When you put all the cards on the table, knowing a hundred dollar bet nets you a cool thousand dollars back in your pocket, it’s hard not to cash in those savings bonds circa 1992 that grandma gave you “for college” and roll the dice on Queen.

Kenneth Murray, Linebacker, Los Angeles Chargers (+1400)

As I mentioned earlier, in this pass-heavy league a cornerback like Jeff Okudah could have a major impact for the Detroit Lions, even as a rookie. However, like Queen, the surrounding cast worries me too much. Remember, with a bet like this, at the end of the day it’s which player you think can generate the most eye-popping stats. And as clean and dominant Okudah was on tape against top-tier competition for Ohio State, quarterbacks could easily just pick on the Lions second and third cornerback, leaving Okudah (and his stats) in the dust, despite the flattering compliment.

Murray, on the other hand, slides into the middle of one of the youngest and most talented defenses you’ll see on paper in the entire NFL. Lined up in front of him is another Defensive Rookie of the Year in Joey Bosa and behind him is DROY runner-up Derwin James who does a little bit of everything. Maybe most important of all, though, is the guy standing right next to him, veteran linebacker and Pro Bowler Melvin Ingram.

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Murray will have the luxury to quickly learn and adapt on the fly with shortened offseason camps from one of the best in the league to do it. Queen is more of the athlete who will excel at dropping back in coverage, collecting more pass deflections and interceptions, but also won’t pay out nearly as much at the cashier’s box. Murray, on the other hand, is a true downhill thumper who plays with lightning in his shoulder pads and holds the NCAA record for most tackles in a game with a video game total of 28. And that was just his sophomore season in 2018.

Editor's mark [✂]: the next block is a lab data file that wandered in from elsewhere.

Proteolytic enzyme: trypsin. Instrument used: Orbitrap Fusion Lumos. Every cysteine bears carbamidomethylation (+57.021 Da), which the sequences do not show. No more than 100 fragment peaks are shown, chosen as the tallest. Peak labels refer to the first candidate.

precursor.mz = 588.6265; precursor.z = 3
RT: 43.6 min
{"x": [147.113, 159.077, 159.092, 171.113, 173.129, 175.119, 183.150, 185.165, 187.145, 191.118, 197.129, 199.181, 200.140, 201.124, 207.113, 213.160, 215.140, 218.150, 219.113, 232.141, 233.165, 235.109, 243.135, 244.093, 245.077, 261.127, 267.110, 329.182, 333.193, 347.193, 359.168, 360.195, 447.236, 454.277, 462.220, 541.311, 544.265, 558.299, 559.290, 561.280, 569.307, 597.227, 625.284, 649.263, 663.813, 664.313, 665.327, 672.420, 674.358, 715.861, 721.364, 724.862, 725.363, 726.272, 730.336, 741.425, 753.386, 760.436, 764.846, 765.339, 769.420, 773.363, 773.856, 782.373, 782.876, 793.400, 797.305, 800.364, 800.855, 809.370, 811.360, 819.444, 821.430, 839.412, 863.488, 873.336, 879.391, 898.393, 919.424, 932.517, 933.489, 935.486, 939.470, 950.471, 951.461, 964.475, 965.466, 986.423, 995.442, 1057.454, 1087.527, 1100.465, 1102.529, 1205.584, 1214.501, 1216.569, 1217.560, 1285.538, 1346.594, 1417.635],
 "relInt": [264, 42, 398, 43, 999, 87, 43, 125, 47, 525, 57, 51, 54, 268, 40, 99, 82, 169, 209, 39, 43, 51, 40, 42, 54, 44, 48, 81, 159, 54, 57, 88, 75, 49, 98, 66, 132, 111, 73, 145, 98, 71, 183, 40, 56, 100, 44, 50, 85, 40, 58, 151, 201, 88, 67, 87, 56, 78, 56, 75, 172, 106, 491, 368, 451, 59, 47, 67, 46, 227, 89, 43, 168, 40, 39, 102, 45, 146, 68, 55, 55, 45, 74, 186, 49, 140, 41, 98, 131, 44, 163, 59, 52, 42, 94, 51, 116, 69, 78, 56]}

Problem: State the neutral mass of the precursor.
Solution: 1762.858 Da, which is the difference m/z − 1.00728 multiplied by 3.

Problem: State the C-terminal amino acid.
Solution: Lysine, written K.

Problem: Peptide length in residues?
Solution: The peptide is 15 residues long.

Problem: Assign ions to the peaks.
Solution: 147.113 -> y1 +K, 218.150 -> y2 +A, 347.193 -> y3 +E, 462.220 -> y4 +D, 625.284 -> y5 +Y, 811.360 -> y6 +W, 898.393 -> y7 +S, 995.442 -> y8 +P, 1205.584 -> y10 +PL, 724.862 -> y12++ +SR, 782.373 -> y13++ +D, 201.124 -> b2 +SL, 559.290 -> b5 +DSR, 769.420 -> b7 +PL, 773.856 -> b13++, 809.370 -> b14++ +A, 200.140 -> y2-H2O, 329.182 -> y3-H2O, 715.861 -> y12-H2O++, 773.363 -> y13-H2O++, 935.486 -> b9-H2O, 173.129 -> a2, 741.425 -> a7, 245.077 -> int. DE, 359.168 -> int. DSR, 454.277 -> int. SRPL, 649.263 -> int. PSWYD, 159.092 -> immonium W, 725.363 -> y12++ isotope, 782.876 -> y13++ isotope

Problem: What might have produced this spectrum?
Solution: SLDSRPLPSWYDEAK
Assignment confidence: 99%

It’s worth noting with Murray that you risk the possibility he doesn’t stay on the field for passing downs during his first few games in the NFL. But there’s no question, from everything I’ve seen, by year’s end no rookie should have amounted more tackles than him, and at far better odds than Queen it could be a smart risk that’s worth the asking price.

Before you book your tickets to Vegas, or walk up to your nearest sports book, I’ll leave you with this: Of the 50 years the NFL has handed out the DROY, 23 — or nearly half the recipients — have been linebackers. And last year’s winner was a defensive end (Nick Bosa), meaning that history says that we are due for another linebacker in 2020. It’s science.

Simmons, Queen or Murray. Three linebackers with three unique and favorable situations to produce in a big way their rookie season. Pick your poison, and meet me at the craps table with my cut of the winnings this winter.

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Photo Credit: Mark J. Rebilas (USA Today Sports)